Rebecca Hendin is an illustrator with an audience that would make most envious. Her work is presented on a media platform that earns billions of page views per year, is published multiple times a day and is found among the most read content on the internet. The London-based, Missouri-born illustrator works in-house for Buzzfeed, producing images for articles that cover current affairs, think pieces and news stories. It’s a role that allows her to communicate with people through images on a scale that is unprecedented.Rebecca is a brave character. She began studying illustration at California College of Arts straight after high school but developed an itch to move. “I got this crazy idea in my head to move to London. It came from nowhere, I’d never been to London previously, I didn’t know anybody here,” she tells It’s Nice That. After the idea popped into her head Rebecca began to plan. “I literally googled ‘art schools London’ and Central Saint Martins was the first one that came up. I hadn’t heard of it, but it was the first google result, which is a very important thing in this world.” Rebecca applied, got in, and moved to London with the intention of year abroad. She ended up staying, graduating, and then completed a masters programme at the same university.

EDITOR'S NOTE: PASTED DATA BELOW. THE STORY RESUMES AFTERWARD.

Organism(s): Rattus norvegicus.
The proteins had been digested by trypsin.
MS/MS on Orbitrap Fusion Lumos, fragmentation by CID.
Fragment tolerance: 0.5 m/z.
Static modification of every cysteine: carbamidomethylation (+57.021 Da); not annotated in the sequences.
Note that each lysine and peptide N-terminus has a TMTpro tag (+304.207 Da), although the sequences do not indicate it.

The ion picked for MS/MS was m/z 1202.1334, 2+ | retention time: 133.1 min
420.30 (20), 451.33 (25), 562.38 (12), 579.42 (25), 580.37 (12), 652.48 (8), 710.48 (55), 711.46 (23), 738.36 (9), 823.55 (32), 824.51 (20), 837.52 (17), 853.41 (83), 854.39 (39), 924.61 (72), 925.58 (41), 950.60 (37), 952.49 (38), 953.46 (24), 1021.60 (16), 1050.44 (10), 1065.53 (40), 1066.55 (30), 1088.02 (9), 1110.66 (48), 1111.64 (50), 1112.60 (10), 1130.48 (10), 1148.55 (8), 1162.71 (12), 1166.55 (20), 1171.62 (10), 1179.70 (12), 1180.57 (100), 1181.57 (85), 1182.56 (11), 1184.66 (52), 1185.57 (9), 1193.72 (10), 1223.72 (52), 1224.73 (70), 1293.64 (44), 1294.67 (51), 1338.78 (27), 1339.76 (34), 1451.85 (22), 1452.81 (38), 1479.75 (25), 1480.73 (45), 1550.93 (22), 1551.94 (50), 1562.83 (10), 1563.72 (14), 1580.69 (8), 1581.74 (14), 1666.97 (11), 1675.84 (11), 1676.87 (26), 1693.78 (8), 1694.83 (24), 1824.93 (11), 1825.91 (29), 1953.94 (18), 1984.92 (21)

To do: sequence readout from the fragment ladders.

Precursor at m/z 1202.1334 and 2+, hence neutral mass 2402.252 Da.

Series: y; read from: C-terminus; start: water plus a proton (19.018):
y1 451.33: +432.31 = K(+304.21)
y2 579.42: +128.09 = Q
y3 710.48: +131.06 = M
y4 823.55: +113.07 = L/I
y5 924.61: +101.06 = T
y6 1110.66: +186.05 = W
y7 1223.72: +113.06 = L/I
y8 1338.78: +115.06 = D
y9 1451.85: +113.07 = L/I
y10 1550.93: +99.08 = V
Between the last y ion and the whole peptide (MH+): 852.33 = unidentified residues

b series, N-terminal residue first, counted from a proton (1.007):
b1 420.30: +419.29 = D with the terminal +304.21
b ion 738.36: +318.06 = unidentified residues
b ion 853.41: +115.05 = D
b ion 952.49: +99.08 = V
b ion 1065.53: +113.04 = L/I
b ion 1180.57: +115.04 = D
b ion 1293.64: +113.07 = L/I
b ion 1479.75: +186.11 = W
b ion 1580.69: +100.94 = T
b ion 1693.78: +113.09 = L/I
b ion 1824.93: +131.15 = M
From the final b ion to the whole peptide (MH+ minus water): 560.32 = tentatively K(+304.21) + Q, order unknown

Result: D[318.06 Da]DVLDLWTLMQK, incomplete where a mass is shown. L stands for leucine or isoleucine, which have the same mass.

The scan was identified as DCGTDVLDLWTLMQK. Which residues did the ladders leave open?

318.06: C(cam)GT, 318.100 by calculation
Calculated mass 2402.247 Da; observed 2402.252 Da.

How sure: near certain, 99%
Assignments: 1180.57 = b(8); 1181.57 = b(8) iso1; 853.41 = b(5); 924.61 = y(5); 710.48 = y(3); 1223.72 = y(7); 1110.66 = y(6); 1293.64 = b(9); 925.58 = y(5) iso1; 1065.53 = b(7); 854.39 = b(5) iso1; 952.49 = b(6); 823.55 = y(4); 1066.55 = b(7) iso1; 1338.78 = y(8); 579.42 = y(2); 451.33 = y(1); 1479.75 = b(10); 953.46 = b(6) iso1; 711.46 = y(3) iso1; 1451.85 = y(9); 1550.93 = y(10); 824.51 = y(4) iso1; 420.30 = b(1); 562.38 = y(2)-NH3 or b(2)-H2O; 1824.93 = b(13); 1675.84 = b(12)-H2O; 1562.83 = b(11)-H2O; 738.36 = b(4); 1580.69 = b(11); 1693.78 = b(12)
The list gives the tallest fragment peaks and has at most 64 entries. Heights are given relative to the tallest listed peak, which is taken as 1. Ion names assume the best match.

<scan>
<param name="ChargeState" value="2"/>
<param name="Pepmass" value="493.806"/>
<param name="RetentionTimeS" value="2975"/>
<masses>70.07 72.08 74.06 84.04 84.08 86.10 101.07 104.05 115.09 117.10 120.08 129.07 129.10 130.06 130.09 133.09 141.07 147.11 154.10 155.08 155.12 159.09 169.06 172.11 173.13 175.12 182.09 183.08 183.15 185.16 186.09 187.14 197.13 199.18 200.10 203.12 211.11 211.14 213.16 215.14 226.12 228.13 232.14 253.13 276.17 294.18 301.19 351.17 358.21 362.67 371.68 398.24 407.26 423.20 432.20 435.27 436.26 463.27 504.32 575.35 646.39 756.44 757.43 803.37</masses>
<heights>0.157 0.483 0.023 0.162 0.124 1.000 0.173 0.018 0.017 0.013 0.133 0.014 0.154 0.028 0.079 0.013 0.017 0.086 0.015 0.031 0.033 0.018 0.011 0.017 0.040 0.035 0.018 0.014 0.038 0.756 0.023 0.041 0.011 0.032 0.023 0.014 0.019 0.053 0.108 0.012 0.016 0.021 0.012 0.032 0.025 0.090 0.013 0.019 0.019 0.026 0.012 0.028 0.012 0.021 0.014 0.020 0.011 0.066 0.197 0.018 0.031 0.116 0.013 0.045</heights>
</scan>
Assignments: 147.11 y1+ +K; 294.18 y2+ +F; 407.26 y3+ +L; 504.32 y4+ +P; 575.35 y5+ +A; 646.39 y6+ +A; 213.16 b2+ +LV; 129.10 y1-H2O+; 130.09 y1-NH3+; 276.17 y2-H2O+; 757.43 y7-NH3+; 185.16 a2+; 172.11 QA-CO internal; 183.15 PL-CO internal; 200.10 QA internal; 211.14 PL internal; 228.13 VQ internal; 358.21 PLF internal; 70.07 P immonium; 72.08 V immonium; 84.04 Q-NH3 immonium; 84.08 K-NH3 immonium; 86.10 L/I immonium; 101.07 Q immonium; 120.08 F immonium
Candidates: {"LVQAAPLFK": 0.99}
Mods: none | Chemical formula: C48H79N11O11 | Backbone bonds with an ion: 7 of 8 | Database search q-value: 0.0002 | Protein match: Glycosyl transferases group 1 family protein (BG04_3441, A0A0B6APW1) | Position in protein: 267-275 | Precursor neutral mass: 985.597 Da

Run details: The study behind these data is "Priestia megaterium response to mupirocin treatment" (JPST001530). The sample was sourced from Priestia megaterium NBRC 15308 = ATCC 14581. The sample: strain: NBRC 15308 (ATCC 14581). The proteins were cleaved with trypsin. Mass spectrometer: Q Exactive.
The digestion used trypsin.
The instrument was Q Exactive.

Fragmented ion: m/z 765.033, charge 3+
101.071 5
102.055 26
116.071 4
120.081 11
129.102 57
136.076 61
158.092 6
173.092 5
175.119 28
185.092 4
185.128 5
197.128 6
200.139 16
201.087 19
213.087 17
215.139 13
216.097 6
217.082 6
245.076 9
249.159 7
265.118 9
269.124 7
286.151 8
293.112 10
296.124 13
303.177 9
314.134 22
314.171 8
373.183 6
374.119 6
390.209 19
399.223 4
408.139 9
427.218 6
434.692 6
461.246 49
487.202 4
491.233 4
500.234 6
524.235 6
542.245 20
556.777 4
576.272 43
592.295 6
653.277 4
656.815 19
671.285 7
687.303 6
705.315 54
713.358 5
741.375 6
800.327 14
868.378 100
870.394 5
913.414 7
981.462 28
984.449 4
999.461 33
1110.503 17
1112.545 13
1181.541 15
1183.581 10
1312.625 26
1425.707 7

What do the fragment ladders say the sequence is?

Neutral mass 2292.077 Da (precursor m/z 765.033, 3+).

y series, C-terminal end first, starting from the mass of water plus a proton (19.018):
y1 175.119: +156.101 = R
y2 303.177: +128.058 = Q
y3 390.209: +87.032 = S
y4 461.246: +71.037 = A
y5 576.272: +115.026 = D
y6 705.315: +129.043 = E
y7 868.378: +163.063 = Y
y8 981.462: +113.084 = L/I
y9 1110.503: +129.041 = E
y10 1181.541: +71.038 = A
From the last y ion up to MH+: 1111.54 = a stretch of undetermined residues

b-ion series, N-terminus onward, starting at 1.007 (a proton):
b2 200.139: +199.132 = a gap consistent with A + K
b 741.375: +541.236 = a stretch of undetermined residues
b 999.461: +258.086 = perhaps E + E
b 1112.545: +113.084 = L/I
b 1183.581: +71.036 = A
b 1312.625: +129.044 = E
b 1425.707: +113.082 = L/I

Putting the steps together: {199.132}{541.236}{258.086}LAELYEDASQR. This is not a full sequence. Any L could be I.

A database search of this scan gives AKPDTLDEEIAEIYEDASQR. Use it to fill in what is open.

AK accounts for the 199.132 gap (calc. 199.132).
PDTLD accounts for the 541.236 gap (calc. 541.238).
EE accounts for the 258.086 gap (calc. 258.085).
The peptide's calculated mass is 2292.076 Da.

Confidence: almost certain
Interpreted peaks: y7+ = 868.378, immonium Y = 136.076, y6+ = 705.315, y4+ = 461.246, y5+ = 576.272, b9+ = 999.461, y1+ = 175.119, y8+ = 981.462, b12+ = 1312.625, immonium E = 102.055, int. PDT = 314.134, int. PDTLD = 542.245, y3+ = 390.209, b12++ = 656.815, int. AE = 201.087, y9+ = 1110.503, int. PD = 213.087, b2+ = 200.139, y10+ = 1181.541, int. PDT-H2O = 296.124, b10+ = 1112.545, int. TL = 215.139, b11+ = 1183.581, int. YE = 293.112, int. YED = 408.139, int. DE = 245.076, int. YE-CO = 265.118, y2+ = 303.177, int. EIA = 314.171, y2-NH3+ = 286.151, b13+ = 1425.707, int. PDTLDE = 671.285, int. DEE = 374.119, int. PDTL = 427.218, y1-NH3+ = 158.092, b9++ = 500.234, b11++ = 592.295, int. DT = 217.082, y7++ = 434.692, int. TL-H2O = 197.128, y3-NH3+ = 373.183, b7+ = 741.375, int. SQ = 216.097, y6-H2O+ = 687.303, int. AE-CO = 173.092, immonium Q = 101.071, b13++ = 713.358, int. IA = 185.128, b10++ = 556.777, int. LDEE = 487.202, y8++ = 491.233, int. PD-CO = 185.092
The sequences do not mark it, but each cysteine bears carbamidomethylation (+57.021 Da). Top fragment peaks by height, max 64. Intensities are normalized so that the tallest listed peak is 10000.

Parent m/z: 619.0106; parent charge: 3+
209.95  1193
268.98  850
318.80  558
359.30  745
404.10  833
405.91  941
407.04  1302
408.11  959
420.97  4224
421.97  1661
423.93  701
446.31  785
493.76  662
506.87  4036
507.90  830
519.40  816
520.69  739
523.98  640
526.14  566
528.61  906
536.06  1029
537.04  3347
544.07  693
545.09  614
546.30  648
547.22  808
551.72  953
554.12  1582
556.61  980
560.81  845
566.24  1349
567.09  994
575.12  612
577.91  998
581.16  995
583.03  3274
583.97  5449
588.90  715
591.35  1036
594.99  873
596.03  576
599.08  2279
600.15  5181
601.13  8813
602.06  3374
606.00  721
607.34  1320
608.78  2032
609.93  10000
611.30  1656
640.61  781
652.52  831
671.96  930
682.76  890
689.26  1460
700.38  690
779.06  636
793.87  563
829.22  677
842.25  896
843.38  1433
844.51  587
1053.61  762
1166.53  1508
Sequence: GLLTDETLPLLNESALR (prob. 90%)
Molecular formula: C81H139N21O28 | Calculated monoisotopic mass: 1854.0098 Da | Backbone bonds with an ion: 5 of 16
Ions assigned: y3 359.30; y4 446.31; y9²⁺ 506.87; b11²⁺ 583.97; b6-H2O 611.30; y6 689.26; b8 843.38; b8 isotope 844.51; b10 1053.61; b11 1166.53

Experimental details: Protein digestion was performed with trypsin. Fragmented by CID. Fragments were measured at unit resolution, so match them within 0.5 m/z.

“I see myself as an explorer – I like to question something and then I will try to go as deep as I can,” artist Marguerite Humeau says. “The research for me becomes a bit more of a performance in itself. Not in the live sense of the word, but it becomes part of the story I’m telling. It’s a long journey I have to take before I can actually realise or produce a physical outcome.” Marguerite feels she has a responsibility to “create an experience that tackles issues we have to think about today”. Living and working in London, France-born Marguerite, who graduated from the RCA just five years ago, is unlike many artists in that rather than create works about herself and her own journey, she dabbles with complex narratives and poses the biggest “what ifs?” imaginable. Each project we’ve come to know Marguerite for has been more complex and grand than the last and her research is just as much an artistic and creative process itself.